Stars: ** 1/2
Rating: PG-13 for language and mature themes
Run Time: 1 hour, 47 minutes
After all the hoopla of the holidays – when somber fare rules the silver screen – “Dresses” is a refreshingly frothy change of pace.
Thanks to Katherine Heigl, who parlays a little “Knocked Up” charm into a Meg Ryan-esque quest for her happily-ever-after.
Its sloppy seconds for perpetual bridesmaid Jane Nichols (Heigl) who eats, sleeps and breathes the elusive enchantment of weddings. Jane is such a fan that friends and acquaintances look to her for all manner of arduous nuptial planning. Consequently it’s always the bridesmaid, never the bride for an earnest second fiddle who focuses on everyone else’s happiness at the expense of her own.
To make matters worse this sincere singleton toils in the taffeta ghetto while nurturing an unhealthy crush on her clueless but hunky boss George (Edward Burns). Salvation arrives in the form of Jane’s glamour-puss sister Tess (Malin Akerman), a flighty supermodel who’s just what the doctor ordered for support and distraction.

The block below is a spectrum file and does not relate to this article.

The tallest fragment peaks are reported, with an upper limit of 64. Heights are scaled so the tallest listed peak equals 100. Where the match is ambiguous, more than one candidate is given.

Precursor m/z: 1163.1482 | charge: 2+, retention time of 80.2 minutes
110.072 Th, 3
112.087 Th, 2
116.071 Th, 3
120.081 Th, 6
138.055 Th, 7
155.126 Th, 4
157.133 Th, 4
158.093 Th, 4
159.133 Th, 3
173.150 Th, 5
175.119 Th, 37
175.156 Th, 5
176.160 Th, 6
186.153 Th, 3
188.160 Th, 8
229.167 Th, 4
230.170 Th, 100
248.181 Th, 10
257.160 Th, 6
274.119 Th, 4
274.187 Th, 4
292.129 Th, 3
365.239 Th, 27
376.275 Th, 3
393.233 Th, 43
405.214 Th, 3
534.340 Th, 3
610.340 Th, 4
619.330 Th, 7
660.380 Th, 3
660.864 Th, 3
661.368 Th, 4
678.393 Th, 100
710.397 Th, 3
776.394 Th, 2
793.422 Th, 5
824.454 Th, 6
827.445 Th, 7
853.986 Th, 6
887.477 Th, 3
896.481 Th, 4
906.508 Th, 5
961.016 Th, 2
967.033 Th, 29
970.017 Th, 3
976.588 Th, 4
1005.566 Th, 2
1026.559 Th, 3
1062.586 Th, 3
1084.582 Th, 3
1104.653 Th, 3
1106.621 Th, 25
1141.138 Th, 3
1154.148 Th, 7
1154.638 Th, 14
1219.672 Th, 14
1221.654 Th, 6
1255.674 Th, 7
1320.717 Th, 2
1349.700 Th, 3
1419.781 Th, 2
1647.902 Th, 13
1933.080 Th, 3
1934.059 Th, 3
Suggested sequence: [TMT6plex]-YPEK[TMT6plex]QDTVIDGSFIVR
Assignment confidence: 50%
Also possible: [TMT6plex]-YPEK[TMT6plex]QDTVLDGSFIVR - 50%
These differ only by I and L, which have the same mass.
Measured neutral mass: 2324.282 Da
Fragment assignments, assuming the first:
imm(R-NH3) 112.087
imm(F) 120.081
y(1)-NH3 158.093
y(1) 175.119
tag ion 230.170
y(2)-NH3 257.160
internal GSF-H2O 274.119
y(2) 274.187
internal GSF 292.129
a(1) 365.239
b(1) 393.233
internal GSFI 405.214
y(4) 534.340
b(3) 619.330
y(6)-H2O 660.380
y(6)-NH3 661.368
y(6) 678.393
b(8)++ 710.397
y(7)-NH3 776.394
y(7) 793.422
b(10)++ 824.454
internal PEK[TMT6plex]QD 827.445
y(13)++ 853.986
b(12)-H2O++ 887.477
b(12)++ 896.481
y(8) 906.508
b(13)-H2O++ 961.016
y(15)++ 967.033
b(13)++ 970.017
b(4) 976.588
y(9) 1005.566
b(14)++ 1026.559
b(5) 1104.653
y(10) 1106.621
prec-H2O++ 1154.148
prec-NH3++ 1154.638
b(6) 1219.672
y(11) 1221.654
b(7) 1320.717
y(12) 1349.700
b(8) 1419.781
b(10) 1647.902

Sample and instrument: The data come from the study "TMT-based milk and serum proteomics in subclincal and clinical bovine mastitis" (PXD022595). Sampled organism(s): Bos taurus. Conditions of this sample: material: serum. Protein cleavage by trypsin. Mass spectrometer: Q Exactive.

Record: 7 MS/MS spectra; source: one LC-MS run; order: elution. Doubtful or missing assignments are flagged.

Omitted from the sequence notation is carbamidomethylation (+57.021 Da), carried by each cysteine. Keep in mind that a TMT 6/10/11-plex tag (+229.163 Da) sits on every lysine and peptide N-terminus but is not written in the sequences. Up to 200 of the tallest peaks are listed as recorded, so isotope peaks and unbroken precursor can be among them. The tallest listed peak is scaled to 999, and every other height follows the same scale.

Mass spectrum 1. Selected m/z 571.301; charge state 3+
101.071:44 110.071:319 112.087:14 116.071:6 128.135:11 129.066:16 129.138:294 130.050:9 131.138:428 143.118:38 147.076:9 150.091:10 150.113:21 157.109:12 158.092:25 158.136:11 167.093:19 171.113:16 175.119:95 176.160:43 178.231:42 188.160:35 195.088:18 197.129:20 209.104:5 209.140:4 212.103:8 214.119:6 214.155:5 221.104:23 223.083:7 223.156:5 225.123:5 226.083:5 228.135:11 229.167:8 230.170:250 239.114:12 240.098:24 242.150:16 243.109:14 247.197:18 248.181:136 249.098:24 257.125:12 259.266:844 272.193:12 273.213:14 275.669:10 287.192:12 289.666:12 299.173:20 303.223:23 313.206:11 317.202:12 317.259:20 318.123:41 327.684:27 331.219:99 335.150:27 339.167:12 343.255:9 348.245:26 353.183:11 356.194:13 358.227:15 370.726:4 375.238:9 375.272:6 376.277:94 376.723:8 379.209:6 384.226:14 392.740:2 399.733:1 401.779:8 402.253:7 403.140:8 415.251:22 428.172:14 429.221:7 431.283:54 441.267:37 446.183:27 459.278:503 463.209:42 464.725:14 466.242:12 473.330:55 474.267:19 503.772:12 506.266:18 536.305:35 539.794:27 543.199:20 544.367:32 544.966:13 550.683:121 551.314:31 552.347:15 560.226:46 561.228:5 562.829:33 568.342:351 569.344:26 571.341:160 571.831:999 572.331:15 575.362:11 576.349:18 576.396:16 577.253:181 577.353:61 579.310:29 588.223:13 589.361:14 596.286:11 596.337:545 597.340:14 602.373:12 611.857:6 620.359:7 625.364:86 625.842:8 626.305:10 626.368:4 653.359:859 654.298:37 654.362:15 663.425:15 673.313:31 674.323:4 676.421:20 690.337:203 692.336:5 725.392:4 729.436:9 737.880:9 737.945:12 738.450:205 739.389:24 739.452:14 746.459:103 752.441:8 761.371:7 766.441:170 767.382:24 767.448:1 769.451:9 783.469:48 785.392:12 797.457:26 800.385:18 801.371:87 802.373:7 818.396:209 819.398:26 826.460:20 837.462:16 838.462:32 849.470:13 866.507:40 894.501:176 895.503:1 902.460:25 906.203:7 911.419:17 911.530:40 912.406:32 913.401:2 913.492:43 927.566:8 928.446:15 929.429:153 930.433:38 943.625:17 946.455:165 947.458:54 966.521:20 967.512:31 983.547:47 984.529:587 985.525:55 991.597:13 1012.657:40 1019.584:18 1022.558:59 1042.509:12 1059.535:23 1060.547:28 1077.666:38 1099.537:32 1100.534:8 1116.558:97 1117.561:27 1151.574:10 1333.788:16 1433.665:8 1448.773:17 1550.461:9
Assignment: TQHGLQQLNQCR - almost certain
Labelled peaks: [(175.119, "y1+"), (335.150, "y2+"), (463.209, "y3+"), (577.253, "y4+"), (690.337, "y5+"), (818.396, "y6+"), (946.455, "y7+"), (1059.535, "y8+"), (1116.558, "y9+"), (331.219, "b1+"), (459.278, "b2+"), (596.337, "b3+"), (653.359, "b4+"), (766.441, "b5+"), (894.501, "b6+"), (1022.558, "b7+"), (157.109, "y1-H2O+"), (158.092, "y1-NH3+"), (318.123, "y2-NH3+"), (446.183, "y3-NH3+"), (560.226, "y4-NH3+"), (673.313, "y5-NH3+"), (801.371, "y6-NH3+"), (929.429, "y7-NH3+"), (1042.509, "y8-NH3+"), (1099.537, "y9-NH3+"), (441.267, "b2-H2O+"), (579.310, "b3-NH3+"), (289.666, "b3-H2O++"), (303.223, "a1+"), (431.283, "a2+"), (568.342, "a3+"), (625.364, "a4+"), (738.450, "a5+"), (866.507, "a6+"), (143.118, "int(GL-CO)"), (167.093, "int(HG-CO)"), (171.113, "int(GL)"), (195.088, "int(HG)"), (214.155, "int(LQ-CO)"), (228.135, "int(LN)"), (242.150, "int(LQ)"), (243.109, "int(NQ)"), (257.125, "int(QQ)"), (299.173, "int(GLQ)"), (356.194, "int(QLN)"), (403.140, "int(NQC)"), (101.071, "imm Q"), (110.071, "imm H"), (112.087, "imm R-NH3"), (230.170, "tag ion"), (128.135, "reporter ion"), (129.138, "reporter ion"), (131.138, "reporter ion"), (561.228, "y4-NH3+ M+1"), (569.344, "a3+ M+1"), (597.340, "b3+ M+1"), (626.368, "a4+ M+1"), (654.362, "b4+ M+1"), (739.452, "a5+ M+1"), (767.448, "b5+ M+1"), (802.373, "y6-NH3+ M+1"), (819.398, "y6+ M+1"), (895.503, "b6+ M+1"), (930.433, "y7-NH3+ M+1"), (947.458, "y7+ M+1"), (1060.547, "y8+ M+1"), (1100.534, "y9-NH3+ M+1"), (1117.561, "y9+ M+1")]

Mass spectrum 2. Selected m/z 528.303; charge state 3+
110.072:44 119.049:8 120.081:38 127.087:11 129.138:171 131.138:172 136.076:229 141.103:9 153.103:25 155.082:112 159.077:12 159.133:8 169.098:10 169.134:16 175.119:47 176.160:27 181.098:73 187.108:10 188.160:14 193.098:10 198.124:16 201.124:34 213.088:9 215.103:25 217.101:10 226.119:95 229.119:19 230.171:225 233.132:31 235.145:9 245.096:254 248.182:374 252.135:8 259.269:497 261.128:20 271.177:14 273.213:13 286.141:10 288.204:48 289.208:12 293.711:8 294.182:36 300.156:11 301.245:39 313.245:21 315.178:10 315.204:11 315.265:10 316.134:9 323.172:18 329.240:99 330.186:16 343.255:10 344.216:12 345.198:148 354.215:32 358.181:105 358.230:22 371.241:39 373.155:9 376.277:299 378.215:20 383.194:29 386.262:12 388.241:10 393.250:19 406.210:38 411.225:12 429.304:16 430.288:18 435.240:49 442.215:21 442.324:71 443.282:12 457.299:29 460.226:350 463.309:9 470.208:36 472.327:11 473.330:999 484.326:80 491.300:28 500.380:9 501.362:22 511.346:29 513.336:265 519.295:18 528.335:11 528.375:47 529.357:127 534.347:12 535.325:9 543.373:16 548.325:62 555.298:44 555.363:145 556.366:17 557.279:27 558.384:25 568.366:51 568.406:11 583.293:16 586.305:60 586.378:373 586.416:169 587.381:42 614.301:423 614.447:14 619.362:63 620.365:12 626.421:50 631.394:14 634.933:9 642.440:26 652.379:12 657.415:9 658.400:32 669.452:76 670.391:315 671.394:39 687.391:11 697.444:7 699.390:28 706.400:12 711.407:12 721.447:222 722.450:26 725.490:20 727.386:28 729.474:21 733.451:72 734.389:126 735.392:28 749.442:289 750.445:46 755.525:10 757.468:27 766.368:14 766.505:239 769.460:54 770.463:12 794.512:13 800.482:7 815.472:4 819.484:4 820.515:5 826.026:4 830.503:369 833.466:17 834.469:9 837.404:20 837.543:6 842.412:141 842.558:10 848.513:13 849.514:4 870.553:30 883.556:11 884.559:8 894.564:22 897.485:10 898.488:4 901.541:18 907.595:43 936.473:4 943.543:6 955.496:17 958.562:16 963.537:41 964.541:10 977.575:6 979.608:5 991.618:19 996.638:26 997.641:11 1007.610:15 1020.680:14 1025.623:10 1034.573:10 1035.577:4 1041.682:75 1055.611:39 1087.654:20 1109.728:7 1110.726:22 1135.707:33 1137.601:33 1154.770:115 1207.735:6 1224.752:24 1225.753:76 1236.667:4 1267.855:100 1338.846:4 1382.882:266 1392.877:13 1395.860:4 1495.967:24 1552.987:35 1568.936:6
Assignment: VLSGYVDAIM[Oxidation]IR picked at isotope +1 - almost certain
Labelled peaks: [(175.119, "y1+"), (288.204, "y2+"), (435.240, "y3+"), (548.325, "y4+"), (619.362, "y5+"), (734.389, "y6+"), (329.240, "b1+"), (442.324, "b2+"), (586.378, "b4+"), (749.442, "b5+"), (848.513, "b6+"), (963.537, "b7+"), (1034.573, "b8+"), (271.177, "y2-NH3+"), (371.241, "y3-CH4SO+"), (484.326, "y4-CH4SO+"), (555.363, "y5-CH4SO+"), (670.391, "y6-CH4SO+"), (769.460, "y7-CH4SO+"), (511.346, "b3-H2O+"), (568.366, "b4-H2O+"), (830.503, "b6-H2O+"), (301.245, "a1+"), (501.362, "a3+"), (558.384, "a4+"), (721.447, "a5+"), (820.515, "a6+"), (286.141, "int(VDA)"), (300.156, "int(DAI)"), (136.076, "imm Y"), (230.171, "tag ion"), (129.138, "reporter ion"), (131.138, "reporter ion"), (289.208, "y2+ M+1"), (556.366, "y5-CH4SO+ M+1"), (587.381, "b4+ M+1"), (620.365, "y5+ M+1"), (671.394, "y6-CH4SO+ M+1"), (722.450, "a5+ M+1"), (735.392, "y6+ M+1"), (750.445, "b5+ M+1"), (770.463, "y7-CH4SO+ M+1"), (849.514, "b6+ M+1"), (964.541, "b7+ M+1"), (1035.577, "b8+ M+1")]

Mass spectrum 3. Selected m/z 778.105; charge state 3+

At least that was the plan. Tess and George fall head over heels on sight, leaving Jane with a clunky finish to her knight-in-shining-armor fantasies and yet another invitation to duty as a not-so-merry maid.
Enter classic spoiler Kevin (James Marsden), a cynical New York journalist who meets Jane at a friend’s wedding (natch) and considers her plight perfect fodder for his popular “Commitments” column. Will Kevin get more than he bargained for?
There’s absolutely nothing new to this Cinderella story that telegraphs its routine complications with blithe indifference to its formulaic forerunners. Fortunately the conventional elements are cobbled together with perky panache, from the quippy sidekick (the irrepressible Judy Greer) to some witty scripting (co-ed mojito and burrito tasting anybody?) and a hilariously tipsy bar rendering of “Benny and the Jets”.
Heigl is a surprising master of the physical comedy while radiating a girl-next-door appeal that’s hard to resist, even when packaged with an overdose of winsome window-dressing.
And then there are the dresses, twenty seven to be exact, frilly testament to the romantic secondary and homage to the nice girls who don’t always finish last.